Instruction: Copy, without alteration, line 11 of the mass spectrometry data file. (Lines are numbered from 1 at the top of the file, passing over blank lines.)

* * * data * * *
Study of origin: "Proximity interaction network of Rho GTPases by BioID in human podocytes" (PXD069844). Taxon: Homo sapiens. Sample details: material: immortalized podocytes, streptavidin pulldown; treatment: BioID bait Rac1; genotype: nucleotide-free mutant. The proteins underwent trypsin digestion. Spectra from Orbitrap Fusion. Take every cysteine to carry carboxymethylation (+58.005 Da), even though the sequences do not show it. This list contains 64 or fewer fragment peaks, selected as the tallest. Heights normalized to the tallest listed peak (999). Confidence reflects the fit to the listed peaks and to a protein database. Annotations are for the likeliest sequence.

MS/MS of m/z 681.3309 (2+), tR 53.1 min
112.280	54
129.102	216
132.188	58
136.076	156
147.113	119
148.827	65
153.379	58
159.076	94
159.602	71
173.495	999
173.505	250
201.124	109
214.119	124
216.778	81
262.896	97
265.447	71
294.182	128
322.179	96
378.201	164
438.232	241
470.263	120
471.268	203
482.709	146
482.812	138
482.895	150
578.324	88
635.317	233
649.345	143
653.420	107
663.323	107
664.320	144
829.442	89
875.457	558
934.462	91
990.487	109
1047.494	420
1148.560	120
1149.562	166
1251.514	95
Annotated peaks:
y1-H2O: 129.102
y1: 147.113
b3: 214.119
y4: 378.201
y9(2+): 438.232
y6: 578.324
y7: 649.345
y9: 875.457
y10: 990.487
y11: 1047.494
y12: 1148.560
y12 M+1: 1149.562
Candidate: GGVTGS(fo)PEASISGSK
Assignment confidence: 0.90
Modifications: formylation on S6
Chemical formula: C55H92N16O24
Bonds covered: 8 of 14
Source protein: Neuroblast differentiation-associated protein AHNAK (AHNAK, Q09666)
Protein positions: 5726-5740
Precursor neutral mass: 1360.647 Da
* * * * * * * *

159.602	71